“It’s that time of year again,” Waark said, his beady eyes following a group of cheering men who were dressed only in golden tights. “The Day of the Colours, my old mum used to call it. The humans make a great fuss out of it and flock here from miles and miles away. I think it’s something to do with the males of their species.”

“Yeah, I think you’re right,” Kai-Kai said, watching two elderly men tottering along the beach holding hands and smiling. “Not sure what they’re celebratin’ but it looks like they’re havin’ a blindin’ day!”

“So are we though!” Waark giggled, shaking his feathers and belching. “I’ve lost count of how many chips I’ve managed to snatch! I even got some of that sticky pink stuff from a child on the pier! Oh, but it is divine! Come to mention it, I think there’s still some stuck on my leg…”

“Yeah, it’s been a bloody good day for it!” Kai-Kai said. “I’m stuffed! Although, I could always fit in something sweet…” Without warning Kai-Kai leapt into the air and swooped towards a group of teenagers. The group, three males and two females, all shrieked and ran for cover, dropping the bag they were sharing onto the pebbles. Kai-Kai screeched in triumph and began shredding the paper with his sharp beak. His delicious prize was revealed: five and a half sugar-coated doughnuts, still warm from the oven. Kai-Kai wasted no time and neither did his fellows. Within seconds a flock of gulls had descended, jostling and fighting one another for the contents of the bag. The noise of the competing gulls was terrific, and Waark watched it with great amusement. Less than a minute had passed before the sugary treats had been devoured with not a trace to be found on the beach. The flock dissipated slowly, with Kai-Kai flapping up to sit with Waark once again.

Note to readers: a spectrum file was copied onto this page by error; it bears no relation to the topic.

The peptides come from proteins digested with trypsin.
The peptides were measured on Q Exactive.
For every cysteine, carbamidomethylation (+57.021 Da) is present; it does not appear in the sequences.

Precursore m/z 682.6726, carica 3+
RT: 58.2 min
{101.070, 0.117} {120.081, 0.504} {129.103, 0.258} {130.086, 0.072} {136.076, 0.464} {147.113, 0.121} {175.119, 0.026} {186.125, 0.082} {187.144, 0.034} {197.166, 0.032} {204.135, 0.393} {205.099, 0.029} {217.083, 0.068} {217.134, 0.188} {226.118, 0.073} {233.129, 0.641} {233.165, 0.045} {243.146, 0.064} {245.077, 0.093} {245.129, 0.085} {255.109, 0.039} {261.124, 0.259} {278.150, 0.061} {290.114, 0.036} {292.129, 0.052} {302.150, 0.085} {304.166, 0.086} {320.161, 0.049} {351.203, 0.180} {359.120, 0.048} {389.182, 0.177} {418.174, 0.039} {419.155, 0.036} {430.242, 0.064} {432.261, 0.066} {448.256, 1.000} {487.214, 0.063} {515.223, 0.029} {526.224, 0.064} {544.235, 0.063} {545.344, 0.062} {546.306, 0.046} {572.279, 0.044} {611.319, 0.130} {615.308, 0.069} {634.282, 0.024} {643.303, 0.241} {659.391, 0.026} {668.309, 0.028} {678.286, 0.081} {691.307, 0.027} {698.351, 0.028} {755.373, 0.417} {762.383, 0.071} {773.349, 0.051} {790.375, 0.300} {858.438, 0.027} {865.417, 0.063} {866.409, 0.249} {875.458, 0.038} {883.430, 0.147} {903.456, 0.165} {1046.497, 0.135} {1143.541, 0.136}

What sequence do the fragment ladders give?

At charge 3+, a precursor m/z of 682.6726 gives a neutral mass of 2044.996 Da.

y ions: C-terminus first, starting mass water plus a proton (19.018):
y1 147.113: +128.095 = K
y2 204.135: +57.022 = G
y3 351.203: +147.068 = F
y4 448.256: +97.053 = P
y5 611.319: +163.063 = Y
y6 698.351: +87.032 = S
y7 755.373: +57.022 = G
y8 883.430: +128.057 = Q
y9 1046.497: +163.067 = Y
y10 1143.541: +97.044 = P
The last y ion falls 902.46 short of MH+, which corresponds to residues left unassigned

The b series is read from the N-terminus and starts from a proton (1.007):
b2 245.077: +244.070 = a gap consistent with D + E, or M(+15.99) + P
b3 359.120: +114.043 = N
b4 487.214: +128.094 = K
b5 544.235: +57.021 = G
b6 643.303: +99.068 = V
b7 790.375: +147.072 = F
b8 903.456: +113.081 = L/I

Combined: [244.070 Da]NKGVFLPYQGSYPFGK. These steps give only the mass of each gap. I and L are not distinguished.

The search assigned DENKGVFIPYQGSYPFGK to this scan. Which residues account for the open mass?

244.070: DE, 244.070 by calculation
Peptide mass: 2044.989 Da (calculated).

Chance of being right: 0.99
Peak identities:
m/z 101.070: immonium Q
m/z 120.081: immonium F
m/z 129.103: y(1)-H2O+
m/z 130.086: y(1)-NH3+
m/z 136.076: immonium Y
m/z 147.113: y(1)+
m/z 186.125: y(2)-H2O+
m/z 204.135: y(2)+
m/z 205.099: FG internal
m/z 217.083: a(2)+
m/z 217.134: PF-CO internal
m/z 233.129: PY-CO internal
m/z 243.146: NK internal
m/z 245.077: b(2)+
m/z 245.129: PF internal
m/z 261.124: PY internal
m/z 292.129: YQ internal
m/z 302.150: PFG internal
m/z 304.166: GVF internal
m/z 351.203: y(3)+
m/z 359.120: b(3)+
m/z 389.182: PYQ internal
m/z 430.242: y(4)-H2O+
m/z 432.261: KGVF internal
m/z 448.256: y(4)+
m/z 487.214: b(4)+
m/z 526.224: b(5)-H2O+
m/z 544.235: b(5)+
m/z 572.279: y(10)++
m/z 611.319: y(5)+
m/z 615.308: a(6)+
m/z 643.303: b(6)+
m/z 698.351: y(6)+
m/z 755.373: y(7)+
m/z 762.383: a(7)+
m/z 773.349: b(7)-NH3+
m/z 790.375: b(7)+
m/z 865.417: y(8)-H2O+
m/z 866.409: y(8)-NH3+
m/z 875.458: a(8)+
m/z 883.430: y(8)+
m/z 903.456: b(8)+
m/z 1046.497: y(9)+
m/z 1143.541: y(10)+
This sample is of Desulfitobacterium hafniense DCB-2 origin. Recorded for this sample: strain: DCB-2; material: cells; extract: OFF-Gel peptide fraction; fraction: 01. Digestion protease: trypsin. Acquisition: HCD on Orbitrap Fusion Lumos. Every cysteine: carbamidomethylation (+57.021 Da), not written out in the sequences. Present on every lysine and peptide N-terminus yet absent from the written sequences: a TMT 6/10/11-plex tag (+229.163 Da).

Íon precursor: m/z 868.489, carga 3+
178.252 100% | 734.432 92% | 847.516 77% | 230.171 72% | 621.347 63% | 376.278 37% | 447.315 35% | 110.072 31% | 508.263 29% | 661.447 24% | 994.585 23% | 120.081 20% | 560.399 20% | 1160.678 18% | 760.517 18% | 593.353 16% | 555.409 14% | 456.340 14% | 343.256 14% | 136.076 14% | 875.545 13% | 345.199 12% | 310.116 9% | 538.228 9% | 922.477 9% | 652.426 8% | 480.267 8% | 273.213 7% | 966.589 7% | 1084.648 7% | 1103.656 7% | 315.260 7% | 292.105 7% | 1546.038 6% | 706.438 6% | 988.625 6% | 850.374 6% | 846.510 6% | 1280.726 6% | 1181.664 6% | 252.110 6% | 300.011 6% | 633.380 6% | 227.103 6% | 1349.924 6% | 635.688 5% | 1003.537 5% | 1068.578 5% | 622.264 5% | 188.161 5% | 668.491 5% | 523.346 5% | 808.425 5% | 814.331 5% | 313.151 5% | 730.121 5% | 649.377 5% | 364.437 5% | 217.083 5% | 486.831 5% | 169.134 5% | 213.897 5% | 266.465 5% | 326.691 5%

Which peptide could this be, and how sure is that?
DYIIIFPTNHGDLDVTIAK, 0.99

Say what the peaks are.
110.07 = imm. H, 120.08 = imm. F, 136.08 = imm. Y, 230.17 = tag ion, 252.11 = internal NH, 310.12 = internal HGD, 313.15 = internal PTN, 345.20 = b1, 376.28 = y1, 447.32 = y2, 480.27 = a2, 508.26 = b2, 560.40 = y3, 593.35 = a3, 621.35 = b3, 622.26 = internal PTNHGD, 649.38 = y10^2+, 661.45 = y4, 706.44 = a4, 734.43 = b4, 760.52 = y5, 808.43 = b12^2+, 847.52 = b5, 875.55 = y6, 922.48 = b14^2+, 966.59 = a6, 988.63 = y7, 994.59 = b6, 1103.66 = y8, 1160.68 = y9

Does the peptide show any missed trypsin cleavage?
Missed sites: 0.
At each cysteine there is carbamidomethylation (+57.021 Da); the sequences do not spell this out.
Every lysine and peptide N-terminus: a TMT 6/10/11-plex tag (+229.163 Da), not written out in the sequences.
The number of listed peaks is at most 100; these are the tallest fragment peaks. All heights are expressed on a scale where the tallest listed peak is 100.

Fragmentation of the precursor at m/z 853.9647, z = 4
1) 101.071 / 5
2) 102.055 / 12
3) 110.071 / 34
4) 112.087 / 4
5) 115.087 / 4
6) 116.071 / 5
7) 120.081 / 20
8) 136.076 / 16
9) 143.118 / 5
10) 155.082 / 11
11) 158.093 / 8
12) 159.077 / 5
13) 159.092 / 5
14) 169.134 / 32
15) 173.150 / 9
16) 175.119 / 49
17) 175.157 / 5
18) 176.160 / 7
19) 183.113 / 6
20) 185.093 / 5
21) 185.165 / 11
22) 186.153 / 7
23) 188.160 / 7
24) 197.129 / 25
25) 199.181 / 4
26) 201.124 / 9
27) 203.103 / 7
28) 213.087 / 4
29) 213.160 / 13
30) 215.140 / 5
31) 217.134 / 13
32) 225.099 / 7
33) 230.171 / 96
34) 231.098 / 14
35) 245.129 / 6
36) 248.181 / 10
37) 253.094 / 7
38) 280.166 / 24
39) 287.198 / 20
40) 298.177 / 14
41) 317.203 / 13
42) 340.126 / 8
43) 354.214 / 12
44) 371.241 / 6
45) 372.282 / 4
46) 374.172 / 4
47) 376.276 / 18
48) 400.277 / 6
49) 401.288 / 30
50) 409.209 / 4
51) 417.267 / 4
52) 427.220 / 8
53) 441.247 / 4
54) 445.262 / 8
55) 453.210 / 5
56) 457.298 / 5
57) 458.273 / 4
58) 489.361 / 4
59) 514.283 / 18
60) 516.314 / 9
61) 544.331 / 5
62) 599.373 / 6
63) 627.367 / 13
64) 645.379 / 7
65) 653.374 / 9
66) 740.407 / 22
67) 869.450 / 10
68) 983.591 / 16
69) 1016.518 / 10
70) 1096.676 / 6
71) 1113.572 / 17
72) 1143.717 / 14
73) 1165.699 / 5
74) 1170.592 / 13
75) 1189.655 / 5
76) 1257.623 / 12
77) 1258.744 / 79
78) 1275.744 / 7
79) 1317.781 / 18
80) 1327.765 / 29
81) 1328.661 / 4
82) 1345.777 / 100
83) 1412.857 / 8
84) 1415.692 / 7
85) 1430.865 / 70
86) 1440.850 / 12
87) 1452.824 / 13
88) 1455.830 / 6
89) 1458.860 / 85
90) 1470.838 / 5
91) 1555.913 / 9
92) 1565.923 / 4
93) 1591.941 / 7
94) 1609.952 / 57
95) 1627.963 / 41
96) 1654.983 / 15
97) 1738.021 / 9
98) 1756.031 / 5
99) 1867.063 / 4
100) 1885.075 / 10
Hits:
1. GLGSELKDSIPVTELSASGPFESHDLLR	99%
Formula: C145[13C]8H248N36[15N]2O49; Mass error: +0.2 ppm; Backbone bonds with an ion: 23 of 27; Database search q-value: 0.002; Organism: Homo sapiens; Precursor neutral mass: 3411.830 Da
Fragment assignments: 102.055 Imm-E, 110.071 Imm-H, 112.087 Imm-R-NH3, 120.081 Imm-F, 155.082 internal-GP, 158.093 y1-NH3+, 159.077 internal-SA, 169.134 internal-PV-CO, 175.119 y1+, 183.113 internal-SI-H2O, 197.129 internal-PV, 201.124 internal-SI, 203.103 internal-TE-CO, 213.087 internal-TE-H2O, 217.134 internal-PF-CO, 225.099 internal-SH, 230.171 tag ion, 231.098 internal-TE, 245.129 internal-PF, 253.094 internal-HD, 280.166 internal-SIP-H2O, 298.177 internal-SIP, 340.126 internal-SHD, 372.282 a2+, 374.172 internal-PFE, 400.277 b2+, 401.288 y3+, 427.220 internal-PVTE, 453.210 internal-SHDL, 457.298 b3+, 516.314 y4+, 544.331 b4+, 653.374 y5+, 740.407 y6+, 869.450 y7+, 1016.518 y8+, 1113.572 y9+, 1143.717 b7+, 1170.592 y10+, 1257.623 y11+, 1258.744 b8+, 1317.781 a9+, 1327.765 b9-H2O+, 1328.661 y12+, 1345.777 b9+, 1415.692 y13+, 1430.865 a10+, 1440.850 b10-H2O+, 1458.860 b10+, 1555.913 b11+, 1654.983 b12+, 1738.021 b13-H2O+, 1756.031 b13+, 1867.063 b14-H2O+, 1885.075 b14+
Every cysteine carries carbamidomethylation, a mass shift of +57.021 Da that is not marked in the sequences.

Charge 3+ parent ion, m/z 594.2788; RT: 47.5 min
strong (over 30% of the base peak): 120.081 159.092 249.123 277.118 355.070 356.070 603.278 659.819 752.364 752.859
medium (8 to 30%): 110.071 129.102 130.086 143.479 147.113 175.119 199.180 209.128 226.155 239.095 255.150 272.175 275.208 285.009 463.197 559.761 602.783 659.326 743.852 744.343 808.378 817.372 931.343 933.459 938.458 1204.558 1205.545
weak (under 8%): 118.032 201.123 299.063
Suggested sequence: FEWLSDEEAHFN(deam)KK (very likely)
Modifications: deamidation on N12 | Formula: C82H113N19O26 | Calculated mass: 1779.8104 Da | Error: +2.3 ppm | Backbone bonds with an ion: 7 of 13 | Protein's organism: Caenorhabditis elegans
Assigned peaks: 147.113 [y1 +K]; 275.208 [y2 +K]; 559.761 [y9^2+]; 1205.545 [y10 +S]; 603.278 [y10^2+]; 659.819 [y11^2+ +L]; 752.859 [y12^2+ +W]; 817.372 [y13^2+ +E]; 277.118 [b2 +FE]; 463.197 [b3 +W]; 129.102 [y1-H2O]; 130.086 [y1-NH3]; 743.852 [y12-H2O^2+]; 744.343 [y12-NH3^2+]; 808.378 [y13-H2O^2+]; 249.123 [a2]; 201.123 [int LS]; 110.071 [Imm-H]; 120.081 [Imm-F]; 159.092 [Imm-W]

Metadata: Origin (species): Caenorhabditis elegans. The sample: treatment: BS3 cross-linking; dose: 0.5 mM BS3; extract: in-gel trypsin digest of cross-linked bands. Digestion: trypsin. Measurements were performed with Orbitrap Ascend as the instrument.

“Ahhh that worked like a charm!” He laughed, his beak coated in a fine layer of sugar. “Shame those others turned up when they did, they must’ve been watchin’ me!”

“Never mind, you got some,” Waark was distracted, turning to watch the bustling town once again. A procession of large vehicles passed by, each one boasting feathers, banners, streamers and flags of vividly bright colours and filled with ecstatically waving humans. Music was blaring from speakers mounted on several of the vehicles, with their scantily-clad passengers dancing and gyrating with glee. The crowd gathered on either side of the road shared the joy of the passengers, returning their waves, blowing kisses and shouting their support. Males were embracing other males in their dozens, pressing their faces together lovingly and caressing each other’s hands and cheeks. It was a curious environment permeated with deep feelings of happiness and acceptance.

“I wonder about this day, you know,” Waark said thoughtfully. “I don’t understand what they are yelling about or what this all means, but it seems like a happy occasion. What do you think?” Kai-Kai raised his wings in the seagull-version of a shrug.

“I dunno,” he said. “Don’t care that much, to be honest. As long as they bring the grub I’m up for any crazy human ritual!” Waark shook his head.